Then comes the difficult part of being a chaplain in war. As the sounds of marching armies fades into the distance, the night closes in like a body bag and I’m left with the struggle that few others will ever experience. It is a fight with me and my theology. It is an individual free-for-all of the heart and soul. Alone in the dark, I hope and pray that my part was sufficient. I pray my life was what it needed to be for my prayers to be heard so that my boys would come home safely. Will someone die tonight because I didn’t pray hard enough, or long enough, or sincere enough? Did I use the right words or make the right motions? What in my life might cost someone theirs? This is the battle for the chaplain’s heart. It is an almost nightly occurrence. And I believe it could crush Atlas himself.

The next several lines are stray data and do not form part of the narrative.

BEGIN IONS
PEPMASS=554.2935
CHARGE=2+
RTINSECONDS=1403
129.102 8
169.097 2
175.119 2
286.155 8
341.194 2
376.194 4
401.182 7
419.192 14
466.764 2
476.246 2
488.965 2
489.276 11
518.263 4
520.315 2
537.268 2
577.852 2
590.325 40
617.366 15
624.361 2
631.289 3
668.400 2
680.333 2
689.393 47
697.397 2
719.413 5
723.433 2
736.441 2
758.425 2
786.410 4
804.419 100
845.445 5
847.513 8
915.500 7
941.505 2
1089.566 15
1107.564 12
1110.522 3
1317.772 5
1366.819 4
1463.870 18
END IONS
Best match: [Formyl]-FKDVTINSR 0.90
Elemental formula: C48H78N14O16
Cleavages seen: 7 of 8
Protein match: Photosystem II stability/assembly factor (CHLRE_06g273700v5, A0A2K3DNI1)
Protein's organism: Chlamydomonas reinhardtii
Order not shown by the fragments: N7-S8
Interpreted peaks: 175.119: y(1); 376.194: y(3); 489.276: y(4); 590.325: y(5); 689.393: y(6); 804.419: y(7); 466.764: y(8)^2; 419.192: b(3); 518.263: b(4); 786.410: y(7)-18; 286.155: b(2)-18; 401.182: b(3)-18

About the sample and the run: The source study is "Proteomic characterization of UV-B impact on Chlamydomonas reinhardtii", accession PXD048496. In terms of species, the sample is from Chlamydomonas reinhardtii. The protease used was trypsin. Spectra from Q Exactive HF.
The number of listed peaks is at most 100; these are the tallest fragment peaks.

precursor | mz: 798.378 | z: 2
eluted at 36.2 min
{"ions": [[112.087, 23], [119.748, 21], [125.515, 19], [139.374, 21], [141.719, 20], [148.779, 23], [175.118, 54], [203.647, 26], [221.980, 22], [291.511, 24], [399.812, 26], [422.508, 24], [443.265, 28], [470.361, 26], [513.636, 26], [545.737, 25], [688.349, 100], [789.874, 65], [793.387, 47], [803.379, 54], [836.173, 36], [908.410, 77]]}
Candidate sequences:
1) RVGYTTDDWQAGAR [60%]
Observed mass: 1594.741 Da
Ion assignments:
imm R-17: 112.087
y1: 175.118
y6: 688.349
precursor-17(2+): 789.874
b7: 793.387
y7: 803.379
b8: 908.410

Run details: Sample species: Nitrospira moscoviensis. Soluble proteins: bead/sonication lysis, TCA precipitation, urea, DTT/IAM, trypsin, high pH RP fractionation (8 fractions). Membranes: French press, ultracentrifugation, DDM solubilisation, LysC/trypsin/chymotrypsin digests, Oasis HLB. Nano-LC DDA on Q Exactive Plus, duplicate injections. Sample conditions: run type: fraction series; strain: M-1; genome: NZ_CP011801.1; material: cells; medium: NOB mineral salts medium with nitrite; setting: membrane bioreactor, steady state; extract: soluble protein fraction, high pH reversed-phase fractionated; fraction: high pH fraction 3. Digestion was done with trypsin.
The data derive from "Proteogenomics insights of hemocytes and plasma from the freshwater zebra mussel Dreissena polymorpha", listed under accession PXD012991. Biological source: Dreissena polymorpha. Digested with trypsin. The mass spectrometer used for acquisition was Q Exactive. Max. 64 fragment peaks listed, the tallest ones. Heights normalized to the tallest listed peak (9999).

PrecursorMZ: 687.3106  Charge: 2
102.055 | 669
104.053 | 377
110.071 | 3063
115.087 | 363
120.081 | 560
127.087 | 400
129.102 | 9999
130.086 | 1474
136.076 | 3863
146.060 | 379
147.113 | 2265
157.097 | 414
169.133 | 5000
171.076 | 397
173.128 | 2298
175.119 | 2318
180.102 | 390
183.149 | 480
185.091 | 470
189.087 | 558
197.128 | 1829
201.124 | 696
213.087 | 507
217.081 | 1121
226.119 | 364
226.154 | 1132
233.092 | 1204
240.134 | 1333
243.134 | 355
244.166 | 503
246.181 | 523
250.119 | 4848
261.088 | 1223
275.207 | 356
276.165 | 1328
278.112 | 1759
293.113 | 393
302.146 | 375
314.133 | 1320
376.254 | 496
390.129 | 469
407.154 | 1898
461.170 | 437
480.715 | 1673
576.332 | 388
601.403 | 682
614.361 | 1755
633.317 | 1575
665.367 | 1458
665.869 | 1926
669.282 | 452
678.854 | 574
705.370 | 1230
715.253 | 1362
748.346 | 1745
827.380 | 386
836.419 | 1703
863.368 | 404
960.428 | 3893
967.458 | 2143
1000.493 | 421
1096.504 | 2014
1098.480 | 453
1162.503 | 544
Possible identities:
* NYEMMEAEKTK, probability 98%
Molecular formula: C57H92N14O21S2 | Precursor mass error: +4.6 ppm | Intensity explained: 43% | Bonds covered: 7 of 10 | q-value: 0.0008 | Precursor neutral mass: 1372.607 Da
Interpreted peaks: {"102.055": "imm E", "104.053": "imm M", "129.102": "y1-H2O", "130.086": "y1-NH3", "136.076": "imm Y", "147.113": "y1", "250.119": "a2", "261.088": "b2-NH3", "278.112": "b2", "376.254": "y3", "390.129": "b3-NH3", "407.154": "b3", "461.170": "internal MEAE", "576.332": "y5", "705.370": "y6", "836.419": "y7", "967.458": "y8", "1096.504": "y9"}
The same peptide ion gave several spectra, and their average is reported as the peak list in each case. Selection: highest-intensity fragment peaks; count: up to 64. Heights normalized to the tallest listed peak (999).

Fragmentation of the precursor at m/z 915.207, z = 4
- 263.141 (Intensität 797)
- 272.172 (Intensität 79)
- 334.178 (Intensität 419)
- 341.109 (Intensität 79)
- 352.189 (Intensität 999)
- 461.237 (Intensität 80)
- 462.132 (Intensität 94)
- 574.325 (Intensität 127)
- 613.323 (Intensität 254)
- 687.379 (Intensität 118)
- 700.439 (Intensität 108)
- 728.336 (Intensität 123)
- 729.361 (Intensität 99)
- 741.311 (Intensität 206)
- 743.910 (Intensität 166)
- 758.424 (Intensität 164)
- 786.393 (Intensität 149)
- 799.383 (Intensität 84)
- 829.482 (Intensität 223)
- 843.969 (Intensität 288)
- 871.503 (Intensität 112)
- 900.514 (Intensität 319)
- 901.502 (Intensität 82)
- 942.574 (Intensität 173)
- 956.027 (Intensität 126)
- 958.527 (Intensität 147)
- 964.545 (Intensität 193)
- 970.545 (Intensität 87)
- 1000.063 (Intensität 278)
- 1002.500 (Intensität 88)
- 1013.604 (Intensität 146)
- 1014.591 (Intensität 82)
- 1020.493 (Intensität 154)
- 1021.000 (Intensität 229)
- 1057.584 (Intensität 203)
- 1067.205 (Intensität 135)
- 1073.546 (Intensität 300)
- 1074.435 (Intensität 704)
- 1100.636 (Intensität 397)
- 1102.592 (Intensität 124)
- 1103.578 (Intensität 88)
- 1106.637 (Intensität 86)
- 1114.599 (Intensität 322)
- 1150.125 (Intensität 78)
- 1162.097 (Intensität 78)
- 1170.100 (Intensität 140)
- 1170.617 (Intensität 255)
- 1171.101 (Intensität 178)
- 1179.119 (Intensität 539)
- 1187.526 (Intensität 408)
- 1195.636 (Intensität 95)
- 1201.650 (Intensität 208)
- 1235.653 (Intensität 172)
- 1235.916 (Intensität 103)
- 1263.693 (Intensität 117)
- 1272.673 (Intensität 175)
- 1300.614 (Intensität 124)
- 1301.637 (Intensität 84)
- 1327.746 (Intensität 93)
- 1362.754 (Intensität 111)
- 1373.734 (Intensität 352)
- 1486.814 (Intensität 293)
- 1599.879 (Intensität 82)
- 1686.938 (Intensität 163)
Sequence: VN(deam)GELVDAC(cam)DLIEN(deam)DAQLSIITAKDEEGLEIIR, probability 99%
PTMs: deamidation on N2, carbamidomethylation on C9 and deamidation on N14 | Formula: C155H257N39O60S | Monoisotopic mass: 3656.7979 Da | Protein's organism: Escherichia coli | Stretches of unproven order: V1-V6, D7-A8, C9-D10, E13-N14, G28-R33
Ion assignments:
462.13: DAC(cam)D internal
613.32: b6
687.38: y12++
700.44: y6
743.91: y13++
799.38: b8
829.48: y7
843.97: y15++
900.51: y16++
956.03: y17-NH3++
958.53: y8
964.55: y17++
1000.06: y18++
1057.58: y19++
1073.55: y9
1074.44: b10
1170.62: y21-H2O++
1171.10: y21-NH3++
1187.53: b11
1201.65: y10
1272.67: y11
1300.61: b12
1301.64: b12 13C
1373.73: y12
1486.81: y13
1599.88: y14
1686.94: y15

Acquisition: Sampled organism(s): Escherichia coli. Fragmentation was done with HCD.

It is here, in the middle of questions and questioning, under the weight of the burden of lives not my own, that out of the darkness comes a single simple idea straight from the Throne of Grace. I did my part, now relax and let God do His. I’m the chaplain not the Lord. And until they return, I monitor the radio and continue to pray believing that God can do incredible things in the lives and spirits of my soldiers.

So I may not have the most difficult job, but it is a struggle nonetheless. I may not fight with my men, but I certainly fight for them. And we will continue to fight, physically and spiritually, until the struggle is ended, the war is won, and we can return home to the smiles of our families or the judgment of our God.